by Liberty McArtor • 4 min read
In 1775, as the conflict between the American colonies and Great Britain intensified, George Washington was commissioned Commander-in-Chief of the Continental Army.
But while Washington gathered his men to fight for independence on land, the coast remained vulnerable. The British Royal Navy, the greatest naval fleet of its time, continually posed a threat for American colonists along the Atlantic seaboard. Under the pressing need to win the war at sea, Washington wrote a letter to the Continental Congress requesting the official formation of a navy.
Since that time, the United States Navy has been irreplaceable in securing and defending our freedom. As Americans, we are forever indebted to the men and women who have selflessly served in the Navy in the centuries since Washington wrote that letter.
As we celebrate the Navy’s 244th birthday on October 13th, it’s only fitting that we recognize an integral part of the Navy—faith. Here are a few facts you must know about the role of religion and religious liberty in America’s Navy.
John Adams is often known as “The Father of the American Navy.” From the outset of armed conflict between the colonies and Great Britain, Adams was a strong advocate for an American fleet. He continued to be one of the fledgling Navy’s strongest supporters during our nation’s formative years.
Like his predecessor, Adams understood the importance of fostering spiritual fitness among all American service members. As America’s second president, he advocated for a Navy chaplaincy, writing:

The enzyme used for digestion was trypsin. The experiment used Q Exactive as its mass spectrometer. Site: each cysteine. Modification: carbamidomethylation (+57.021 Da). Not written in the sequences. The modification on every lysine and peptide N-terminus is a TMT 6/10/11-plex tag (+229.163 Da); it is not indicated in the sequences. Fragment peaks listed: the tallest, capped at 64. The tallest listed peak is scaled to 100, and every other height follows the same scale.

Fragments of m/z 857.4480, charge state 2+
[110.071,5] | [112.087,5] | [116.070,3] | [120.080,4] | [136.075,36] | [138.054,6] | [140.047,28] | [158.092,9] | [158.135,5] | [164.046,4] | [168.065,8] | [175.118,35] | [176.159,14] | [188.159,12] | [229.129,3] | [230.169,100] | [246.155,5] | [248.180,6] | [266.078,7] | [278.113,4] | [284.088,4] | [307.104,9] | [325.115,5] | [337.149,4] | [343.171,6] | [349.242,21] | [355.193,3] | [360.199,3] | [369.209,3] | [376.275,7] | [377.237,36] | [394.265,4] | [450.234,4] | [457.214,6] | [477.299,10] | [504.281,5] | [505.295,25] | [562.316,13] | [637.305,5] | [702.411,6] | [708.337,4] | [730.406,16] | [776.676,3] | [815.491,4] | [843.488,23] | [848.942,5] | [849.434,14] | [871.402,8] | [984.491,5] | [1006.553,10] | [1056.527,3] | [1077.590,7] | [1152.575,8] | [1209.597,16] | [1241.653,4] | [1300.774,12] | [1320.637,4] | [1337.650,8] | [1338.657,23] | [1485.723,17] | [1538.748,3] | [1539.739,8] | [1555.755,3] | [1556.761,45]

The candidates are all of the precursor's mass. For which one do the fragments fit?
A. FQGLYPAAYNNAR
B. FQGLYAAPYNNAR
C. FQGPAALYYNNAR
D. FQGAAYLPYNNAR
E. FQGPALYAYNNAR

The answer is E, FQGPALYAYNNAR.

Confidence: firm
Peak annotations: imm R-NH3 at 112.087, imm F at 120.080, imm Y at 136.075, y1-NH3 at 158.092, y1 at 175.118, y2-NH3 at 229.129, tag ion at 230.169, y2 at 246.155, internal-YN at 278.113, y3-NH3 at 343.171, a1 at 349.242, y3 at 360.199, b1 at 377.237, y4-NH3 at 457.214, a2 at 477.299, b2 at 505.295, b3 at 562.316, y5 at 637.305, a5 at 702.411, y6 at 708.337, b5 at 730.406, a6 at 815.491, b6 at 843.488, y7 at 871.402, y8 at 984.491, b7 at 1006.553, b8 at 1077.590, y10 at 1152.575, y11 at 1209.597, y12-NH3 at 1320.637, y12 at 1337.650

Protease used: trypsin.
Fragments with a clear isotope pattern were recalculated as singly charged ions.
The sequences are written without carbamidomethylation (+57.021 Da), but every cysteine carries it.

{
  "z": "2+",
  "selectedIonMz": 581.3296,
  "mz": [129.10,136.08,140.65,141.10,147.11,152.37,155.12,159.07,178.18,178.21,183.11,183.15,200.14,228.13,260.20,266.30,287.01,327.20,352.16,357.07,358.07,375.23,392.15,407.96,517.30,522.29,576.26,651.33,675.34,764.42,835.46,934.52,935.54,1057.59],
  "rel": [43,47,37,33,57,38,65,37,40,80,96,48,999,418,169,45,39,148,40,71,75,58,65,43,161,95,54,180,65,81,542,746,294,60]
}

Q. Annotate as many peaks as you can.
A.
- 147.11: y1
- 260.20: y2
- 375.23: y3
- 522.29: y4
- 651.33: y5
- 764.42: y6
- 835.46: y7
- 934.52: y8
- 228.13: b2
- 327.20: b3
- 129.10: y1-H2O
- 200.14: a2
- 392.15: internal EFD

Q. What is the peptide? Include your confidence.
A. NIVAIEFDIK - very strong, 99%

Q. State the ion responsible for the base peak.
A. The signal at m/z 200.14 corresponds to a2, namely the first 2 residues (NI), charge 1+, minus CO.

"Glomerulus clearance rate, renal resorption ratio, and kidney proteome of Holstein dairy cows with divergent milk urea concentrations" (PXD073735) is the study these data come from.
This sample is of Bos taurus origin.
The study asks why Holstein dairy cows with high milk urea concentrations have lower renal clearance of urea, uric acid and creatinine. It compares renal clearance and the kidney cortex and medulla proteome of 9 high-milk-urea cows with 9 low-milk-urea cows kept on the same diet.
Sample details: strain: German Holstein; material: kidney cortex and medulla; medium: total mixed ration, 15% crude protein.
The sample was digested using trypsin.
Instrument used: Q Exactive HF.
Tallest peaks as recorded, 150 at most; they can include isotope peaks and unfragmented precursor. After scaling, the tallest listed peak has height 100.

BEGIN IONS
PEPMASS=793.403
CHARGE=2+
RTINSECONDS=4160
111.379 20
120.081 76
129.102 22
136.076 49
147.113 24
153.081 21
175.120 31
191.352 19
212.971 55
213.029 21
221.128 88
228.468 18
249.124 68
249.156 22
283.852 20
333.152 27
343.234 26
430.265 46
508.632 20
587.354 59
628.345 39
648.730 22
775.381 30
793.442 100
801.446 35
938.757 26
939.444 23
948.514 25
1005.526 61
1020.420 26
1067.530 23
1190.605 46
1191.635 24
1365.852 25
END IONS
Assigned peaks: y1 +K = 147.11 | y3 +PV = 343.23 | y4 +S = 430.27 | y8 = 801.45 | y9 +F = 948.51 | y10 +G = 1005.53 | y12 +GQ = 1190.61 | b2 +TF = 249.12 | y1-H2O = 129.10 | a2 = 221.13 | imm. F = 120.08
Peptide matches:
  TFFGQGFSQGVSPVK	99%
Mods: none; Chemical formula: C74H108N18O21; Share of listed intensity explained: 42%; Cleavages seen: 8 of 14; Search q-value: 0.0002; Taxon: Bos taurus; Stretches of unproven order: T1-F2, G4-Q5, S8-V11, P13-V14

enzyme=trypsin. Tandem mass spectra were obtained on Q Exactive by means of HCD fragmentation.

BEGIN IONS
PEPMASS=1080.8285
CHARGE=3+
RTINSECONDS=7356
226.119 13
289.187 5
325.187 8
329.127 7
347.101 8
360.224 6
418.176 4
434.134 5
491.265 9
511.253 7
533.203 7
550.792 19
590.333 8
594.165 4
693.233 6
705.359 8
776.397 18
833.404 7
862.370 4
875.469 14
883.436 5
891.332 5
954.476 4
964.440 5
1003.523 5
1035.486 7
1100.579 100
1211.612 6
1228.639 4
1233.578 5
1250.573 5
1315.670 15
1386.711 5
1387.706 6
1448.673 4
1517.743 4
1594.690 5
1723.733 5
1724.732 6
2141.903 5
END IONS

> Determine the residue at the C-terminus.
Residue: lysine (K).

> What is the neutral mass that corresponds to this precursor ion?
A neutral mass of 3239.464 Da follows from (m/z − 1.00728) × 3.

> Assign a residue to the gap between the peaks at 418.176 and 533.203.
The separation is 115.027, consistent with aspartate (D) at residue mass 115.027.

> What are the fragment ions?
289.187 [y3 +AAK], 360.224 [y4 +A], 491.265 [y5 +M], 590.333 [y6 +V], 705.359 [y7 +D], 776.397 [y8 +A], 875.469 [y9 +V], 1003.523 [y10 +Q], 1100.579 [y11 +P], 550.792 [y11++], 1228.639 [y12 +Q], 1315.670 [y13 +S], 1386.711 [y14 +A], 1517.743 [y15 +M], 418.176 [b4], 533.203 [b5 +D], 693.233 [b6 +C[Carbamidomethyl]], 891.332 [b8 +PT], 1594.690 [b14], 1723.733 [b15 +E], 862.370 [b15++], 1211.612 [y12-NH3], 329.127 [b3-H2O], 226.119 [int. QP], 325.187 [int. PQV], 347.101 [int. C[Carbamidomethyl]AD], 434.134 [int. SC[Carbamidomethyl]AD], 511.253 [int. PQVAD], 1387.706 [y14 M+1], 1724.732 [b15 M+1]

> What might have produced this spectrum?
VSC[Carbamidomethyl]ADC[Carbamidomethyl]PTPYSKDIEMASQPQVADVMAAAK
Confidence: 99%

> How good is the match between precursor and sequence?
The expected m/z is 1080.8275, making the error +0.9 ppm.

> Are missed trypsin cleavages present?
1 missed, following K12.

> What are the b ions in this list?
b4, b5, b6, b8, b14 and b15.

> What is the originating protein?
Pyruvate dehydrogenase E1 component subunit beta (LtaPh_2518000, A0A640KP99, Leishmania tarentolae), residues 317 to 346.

“I know not whether the commanders of our ships have given much attention to this subject [of chaplains], but in my humble opinion, we shall be very unskillful politicians as well as bad Christians and unwise men if we neglect this important office in our infant navy.”
Even before Adams’ presidency, the Continental Congress recognized the need for spiritual encouragement for our country’s naval forces.
When the Continental Navy was formed in 1775, commanders on colonial ships were required “to take care that divine service be performed twice a day on board, and a sermon preached on Sundays.”
Although more than 200 years have passed since the Navy became a part of our military, faith remains a part of daily life aboard naval vessels. To this very day, chaplains still deliver a short prayer over the intercom. As sailors listen, they may join in the prayer, take a moment to worship according to their own faith tradition, or pause for a moment of silence.
Today, over 800 Navy Chaplains minister to service members of over 100 different religions, attesting to the important role that personal faith still plays to members of the U.S. Navy.
Learn more about the important legacy of faith in all branches of the U.S. Military by downloading this exclusive and FREE e-booklet from First Liberty’s military experts.